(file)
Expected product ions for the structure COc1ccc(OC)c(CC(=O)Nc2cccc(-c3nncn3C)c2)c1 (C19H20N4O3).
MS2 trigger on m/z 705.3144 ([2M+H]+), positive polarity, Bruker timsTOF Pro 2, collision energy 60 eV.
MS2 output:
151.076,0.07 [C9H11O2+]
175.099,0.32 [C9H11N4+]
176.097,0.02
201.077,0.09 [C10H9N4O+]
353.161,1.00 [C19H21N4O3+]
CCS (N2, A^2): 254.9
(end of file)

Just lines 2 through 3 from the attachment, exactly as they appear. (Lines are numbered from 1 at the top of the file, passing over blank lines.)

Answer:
MS2 trigger on m/z 705.3144 ([2M+H]+), positive polarity, Bruker timsTOF Pro 2, collision energy 60 eV.
MS2 output: